The Thames is a trickster, and if you use it to take your bearings on foot you are doomed to get lost. But it has another trick up its sleeve – the deep water channel is not in the centre but to the north side, which is why docks were built to the south. The north is the side that’s in sunlight, and yet it’s the side that doesn’t have a developed walkway – yet.


What can be done to improve the flow of people? This week London’s population hit its highest peak in 2,000 years. We need a co-ordinated commitment to crowd control; the tubes are disastrously overcrowded in peak hours, with passengers backed up through the tunnels. Pavement railings still cause bottlenecks, despite assurances of their removal. Promised pedestrianised zones in the West End never materialised, vehicles still clog the city and the congestion charge has failed in every respect except collecting revenue. London no longer has specialised areas. Go to Tokyo, Berlin, Nice or Madrid and you’ll find whole streets dedicated to certain kinds of shops and restaurants. Tottenham Court Road was where everyone went for their audio equipment. Online buying changed that, but arts, technology, homeware and fashion need designated zones. If you’ve ever tried to buy furniture in London, you’ll know how impossible it is to get a sense of what’s available.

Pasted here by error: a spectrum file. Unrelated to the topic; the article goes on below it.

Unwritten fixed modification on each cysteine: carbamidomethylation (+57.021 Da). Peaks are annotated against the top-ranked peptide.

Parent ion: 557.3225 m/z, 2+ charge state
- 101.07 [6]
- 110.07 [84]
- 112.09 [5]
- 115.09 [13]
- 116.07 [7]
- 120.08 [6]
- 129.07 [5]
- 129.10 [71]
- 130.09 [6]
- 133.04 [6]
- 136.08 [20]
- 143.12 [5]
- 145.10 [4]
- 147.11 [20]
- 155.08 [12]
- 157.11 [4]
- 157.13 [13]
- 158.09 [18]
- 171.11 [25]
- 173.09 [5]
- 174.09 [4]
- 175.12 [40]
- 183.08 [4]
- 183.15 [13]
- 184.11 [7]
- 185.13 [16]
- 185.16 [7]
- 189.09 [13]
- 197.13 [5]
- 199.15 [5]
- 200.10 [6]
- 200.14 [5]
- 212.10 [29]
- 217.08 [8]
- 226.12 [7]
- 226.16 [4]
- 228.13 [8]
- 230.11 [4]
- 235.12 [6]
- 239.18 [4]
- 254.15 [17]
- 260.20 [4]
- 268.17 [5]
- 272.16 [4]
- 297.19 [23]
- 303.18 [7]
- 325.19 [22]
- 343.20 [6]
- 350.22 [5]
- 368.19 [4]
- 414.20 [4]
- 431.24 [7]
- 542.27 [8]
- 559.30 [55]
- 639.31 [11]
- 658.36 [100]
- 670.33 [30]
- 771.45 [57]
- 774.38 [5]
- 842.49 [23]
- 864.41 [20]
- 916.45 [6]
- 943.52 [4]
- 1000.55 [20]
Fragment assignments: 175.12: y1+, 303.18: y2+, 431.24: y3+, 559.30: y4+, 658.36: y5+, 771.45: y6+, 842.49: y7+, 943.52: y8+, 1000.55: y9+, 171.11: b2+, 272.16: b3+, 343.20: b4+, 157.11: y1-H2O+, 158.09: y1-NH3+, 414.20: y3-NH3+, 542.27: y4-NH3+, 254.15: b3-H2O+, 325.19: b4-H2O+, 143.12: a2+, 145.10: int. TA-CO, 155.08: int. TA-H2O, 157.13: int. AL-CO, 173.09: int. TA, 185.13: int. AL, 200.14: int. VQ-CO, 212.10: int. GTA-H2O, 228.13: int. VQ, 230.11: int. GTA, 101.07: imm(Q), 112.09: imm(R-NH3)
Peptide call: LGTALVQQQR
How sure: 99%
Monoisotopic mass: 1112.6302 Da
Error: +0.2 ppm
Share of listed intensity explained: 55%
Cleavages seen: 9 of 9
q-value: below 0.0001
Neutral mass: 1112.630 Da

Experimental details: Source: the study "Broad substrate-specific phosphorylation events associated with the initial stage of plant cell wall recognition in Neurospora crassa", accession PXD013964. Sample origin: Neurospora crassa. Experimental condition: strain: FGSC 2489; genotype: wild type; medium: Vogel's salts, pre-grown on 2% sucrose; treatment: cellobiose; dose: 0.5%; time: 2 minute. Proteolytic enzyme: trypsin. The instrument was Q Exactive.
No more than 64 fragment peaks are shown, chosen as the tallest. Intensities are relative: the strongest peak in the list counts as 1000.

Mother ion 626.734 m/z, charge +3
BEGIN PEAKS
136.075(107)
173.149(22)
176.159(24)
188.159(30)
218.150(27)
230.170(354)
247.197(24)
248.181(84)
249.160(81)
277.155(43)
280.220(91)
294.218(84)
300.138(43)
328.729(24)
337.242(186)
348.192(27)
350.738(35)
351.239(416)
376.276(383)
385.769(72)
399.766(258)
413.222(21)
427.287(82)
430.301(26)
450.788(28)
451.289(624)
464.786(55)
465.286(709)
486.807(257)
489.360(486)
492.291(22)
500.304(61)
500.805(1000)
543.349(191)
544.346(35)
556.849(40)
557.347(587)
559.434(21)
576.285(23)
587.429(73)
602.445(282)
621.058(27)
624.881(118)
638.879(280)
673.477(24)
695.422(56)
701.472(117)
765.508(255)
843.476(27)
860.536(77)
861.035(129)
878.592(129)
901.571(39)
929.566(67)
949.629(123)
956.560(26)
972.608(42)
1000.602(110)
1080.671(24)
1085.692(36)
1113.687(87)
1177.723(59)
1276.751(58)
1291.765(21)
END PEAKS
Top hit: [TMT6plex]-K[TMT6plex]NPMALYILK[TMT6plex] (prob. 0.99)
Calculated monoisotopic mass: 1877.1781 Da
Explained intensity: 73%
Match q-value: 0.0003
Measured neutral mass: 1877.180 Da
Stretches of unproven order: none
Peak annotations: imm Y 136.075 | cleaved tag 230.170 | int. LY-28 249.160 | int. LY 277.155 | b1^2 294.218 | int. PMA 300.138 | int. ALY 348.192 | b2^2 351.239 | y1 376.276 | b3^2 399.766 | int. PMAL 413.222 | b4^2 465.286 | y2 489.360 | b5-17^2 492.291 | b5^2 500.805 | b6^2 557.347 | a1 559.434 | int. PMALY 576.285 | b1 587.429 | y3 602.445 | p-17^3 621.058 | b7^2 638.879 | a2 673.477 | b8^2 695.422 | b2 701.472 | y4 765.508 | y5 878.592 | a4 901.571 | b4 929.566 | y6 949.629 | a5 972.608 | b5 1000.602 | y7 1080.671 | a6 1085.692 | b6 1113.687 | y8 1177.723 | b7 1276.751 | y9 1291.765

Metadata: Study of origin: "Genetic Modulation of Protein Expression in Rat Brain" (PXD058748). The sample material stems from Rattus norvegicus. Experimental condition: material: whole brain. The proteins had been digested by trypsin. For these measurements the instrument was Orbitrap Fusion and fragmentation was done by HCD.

London continues to deceive, and to defy all attempts at rationalisation.


6 comments on “The ‘Wobbly Grid’: Why London Streets Are So Tricky”

  1. Vivienne says:

    Further out, of course, London just swallowed the existing little towns with their own idiosyncrasies. Sometimes you can identify old boundaries where roads don’t connect very well, or even identify a built-over field. I agree that the vistas down the Thames are quite against what one expects. But who’d want a grid? I’d much rather get lost and find the unexpected.

  2. Vivienne says:

    Packed underground stations. My father – who at the time would have been a fit solid chap – told me than in the 1930s the tube tunnels were so packed he experimented by taking his feet off the ground and just got carried along by the crush.

  3. admin says:

    Apparently 1939 was the last time the tubes were so crowded, Vivienne.

  4. Helen Martin says:

    The following 6 years introduced quite a number of people to the pleasures of automotive travel and enabled them to indulge in it at the end of that time. That’s my theory and I’m sticking to it.

  5. Matt says:

    I had a mental itch a few years ago that the layout of London was closer to a grid than its reputation holds, and eventually drew it out and ended up with this: (or for an enlarged version).
    I’m sure no two people undertaking the task would come up with the same layout, even without the landmarks on it.

    And incidentally, since you mention the Strand – one of those peculiar road names that demands a definite article – I’m always pleased to remember that it’s still the German word for for beach or shoreline.

  6. Helen Martin says:

    Only the German word? It turns up that way in English too, although less and less often now.